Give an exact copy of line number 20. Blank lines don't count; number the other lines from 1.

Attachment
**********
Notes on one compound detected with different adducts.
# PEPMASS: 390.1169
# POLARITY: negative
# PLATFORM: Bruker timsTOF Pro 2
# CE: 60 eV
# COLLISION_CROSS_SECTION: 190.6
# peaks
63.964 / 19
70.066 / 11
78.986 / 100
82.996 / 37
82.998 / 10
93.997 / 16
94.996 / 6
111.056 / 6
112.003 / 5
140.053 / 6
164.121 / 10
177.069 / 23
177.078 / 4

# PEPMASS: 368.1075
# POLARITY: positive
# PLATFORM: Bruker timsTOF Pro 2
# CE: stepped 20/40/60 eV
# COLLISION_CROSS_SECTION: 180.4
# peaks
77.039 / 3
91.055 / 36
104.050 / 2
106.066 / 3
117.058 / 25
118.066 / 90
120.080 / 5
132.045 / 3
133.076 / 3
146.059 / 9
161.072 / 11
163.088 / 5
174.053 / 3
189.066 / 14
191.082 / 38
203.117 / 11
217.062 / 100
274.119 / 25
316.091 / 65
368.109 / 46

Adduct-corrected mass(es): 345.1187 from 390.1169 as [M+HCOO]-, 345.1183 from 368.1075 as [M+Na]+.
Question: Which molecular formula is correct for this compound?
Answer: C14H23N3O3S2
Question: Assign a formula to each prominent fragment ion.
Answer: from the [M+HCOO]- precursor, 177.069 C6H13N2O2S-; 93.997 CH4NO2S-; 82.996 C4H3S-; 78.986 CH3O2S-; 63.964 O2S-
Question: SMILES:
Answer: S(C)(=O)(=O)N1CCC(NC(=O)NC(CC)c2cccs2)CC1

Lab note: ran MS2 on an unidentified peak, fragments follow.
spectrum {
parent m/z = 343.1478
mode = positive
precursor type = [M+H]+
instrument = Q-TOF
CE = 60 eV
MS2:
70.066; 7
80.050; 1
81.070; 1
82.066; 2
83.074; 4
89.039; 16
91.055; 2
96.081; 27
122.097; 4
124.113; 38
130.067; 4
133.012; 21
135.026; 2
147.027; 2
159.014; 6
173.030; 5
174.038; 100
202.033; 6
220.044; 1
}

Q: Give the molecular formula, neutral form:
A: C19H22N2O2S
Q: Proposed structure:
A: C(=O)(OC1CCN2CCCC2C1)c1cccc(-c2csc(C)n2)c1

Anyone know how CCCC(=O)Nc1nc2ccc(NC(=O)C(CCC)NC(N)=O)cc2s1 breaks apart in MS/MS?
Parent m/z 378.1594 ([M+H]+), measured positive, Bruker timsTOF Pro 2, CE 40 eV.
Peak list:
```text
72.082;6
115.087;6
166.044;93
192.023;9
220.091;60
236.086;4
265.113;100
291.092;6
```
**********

177.078 / 4